RxJava VS Coroutines: Which One Should You Pick? (Part II)
We’re back for the second part of RxJava & Coroutines 101 – join us while we keep exploring this theoretical analysis:
(Check Part I here)
What is RxJava?
RxJava is a library that targets the use of reactive programming in the Java programming language. Rx stands for Reactive Extensions (ReactiveX), which is a project that provides the implementation of reactive programming for different programming languages. RxJava is a generic, well-documented API that allows functional, declarative representation of any operation as an asynchronous stream of data, which can be created in any thread and consumed by multiple objects from different threads. With RxJava one gets access to a framework capable of reactively managing and handling items, allowing complex event manipulations and management of schemas in a very programmer-friendly interface. RxJava is already quite well established prompting many organizations to specifically look for developers who are comfortable using this library.
Coroutines, unlike RxJava, focus on offering a mechanism to write asynchronous code that may also run partially sequentially, allowing the omission of callbacks in code which translates to more compact code that is easy to generate and refactor. Kotlin Coroutines are still experimental, meaning they may undergo changes through the hands of Kotlin creators, but nevertheless, they already present stable features, providing a compact way to solve the most common problems when working with asynchronous software which is not an easy task. This article only scratches the surface of the capabilities and intricacies of Coroutines without addressing more complex scenarios.
Coroutines workaround the use of recycled callbacks by making them into more sequential code through the use of Suspend Functions for more concurrent code that can still switch through threads easily. Coroutines have the benefit of being integrated directly into the Kotlin language and while they are very recent, there are already multiple applications and even other libraries that are supporting them.
Advantages and Disadvantages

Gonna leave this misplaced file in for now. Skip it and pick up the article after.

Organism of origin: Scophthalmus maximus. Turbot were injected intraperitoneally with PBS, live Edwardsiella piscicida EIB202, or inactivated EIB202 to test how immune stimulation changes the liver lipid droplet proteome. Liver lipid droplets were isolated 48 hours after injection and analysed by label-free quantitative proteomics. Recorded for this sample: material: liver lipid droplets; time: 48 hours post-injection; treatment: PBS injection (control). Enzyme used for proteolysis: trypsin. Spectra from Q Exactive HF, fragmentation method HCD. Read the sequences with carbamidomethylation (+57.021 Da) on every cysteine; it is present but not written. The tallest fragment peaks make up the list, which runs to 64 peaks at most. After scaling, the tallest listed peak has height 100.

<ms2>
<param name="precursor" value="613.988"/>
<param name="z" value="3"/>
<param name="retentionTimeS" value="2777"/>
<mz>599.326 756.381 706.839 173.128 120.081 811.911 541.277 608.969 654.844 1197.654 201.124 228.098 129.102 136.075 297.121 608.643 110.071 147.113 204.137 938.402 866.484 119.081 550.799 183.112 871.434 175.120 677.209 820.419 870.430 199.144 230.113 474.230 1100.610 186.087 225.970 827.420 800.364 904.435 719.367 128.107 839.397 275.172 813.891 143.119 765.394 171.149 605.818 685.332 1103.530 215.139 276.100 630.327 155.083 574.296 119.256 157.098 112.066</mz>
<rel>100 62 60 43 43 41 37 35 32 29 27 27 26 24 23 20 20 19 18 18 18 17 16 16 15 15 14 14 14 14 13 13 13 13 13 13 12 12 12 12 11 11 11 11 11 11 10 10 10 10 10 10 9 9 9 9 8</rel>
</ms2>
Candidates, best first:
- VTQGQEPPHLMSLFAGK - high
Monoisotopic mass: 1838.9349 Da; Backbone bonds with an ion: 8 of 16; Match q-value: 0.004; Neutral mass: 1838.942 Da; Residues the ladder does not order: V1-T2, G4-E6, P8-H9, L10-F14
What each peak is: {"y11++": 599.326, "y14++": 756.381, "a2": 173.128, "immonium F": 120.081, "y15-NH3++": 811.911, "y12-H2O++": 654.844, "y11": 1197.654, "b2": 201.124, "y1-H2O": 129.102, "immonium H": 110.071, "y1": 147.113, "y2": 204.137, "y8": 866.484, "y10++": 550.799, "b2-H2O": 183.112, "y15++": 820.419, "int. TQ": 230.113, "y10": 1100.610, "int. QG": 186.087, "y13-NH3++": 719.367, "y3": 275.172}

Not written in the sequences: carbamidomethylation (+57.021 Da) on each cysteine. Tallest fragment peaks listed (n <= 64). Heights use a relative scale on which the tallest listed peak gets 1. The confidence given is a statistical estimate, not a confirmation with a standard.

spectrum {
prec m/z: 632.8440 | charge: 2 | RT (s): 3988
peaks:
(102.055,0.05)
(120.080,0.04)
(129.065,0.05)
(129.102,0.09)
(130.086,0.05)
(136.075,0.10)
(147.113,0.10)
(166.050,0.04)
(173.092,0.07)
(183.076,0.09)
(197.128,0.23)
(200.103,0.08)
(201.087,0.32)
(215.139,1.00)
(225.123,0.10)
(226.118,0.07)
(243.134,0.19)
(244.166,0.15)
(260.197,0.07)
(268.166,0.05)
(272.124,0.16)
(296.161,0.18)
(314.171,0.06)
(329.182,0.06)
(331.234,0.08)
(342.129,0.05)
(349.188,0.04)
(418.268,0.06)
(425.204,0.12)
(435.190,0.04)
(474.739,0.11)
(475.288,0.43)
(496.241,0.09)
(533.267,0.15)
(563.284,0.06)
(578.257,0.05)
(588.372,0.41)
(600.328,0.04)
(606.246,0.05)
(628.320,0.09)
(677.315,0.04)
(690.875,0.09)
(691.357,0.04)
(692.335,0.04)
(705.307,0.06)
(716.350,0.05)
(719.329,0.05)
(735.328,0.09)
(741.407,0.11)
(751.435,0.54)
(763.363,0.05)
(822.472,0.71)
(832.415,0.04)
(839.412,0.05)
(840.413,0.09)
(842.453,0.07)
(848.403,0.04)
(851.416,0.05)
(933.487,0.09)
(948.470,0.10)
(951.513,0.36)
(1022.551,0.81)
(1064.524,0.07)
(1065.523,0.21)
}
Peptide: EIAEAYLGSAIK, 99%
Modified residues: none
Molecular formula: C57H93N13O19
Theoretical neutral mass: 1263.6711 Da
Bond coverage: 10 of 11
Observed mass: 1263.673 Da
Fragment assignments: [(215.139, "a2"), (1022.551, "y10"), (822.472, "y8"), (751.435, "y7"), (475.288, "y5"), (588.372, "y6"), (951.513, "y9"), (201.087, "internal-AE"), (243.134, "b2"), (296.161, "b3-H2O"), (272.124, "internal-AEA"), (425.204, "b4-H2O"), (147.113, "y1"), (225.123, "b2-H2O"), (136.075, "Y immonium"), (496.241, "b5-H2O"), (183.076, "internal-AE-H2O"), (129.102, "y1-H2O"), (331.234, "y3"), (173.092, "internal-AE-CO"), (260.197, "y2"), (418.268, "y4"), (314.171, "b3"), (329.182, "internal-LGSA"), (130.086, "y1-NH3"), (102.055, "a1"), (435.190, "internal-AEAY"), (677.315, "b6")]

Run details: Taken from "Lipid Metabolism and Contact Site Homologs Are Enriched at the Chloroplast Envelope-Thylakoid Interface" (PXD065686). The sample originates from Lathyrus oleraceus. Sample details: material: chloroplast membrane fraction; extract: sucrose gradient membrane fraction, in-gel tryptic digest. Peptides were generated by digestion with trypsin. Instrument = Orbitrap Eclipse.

Kotlin and Coroutines are a way to write cleaner code and they are quite intuitive for a programmer already familiar with object-oriented programming and concurrency/multithreading/asynchronism. As Coroutines are written using standard Kotlin, this library is suitable for new Android projects since Google announced Kotlin as the new language for Android. Google has already added strong documentation support for Kotlin in its Android API, so it may be a better idea to dive right into it.
When it comes to Coroutines, they provide an easy way to manage threading and are perfectly suitable for processes execution on background threads when needed. This paradigm also provides an easy implementation of concurrency and structured concurrency. It is easily scalable and maintainable, which makes production cycle and efficiency of programmers’ time writing code, solving bugs or organizing and cleaning code better. Coroutines can significantly improve code performance and, as in Java and RxJava, there is the ability to use it as a stream. On the other hand, this language and Coroutines aren’t entirely perfect: they are not yet fully adopted by the community, and information online is not as complete compared to the longer-standing Rx API. Besides, although Kotlin and Coroutines are easy to write and the code is really clean, there is a learning curve for Coroutines, which can become even trickier if Kotlin is not a language the developer already dominates.